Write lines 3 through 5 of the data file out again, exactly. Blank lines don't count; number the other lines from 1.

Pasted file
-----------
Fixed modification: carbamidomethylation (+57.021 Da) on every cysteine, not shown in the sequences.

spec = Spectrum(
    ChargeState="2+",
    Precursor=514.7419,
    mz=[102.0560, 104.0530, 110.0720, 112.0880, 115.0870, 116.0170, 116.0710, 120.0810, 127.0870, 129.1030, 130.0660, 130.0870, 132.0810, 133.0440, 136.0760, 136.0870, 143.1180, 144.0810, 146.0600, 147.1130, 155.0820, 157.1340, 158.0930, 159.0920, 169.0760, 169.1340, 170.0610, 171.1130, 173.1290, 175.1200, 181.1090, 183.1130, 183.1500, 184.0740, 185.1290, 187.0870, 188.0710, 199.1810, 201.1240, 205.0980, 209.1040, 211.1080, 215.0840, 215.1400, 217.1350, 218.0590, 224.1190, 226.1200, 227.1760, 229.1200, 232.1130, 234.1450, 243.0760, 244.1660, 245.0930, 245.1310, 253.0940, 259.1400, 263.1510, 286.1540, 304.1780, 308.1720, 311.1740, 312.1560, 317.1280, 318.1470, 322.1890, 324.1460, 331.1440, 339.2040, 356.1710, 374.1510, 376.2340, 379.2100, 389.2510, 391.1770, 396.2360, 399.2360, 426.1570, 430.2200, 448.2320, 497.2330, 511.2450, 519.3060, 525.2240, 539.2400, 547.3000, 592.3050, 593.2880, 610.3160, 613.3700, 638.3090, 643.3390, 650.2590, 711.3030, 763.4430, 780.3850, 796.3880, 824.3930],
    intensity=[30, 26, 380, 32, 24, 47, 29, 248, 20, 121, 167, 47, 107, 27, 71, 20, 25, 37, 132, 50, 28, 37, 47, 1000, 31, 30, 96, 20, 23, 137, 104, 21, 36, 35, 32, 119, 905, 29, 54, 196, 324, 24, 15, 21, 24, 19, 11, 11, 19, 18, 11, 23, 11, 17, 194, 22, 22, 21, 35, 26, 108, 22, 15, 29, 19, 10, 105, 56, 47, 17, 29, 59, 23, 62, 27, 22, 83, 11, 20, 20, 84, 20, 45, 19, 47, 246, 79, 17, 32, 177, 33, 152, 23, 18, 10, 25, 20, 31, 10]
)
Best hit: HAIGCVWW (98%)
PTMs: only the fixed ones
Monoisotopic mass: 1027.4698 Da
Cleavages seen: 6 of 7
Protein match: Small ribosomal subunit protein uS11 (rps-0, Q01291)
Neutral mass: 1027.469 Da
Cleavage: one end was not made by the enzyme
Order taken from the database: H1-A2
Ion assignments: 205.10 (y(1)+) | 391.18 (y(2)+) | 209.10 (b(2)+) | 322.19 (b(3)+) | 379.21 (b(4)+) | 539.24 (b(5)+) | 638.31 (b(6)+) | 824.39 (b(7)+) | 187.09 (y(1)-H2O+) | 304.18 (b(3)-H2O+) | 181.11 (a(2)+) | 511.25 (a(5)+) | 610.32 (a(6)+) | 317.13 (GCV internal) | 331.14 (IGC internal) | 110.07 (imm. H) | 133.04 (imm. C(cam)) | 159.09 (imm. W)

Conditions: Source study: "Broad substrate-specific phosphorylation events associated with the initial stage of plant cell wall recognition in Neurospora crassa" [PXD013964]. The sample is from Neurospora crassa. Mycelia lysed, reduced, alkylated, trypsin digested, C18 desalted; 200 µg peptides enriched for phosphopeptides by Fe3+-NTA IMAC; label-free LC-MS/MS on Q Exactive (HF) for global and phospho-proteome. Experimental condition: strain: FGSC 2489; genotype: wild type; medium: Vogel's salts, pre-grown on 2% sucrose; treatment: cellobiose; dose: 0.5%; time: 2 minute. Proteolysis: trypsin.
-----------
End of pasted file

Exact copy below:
    ChargeState="2+",
    Precursor=514.7419,
    mz=[102.0560, 104.0530, 110.0720, 112.0880, 115.0870, 116.0170, 116.0710, 120.0810, 127.0870, 129.1030, 130.0660, 130.0870, 132.0810, 133.0440, 136.0760, 136.0870, 143.1180, 144.0810, 146.0600, 147.1130, 155.0820, 157.1340, 158.0930, 159.0920, 169.0760, 169.1340, 170.0610, 171.1130, 173.1290, 175.1200, 181.1090, 183.1130, 183.1500, 184.0740, 185.1290, 187.0870, 188.0710, 199.1810, 201.1240, 205.0980, 209.1040, 211.1080, 215.0840, 215.1400, 217.1350, 218.0590, 224.1190, 226.1200, 227.1760, 229.1200, 232.1130, 234.1450, 243.0760, 244.1660, 245.0930, 245.1310, 253.0940, 259.1400, 263.1510, 286.1540, 304.1780, 308.1720, 311.1740, 312.1560, 317.1280, 318.1470, 322.1890, 324.1460, 331.1440, 339.2040, 356.1710, 374.1510, 376.2340, 379.2100, 389.2510, 391.1770, 396.2360, 399.2360, 426.1570, 430.2200, 448.2320, 497.2330, 511.2450, 519.3060, 525.2240, 539.2400, 547.3000, 592.3050, 593.2880, 610.3160, 613.3700, 638.3090, 643.3390, 650.2590, 711.3030, 763.4430, 780.3850, 796.3880, 824.3930],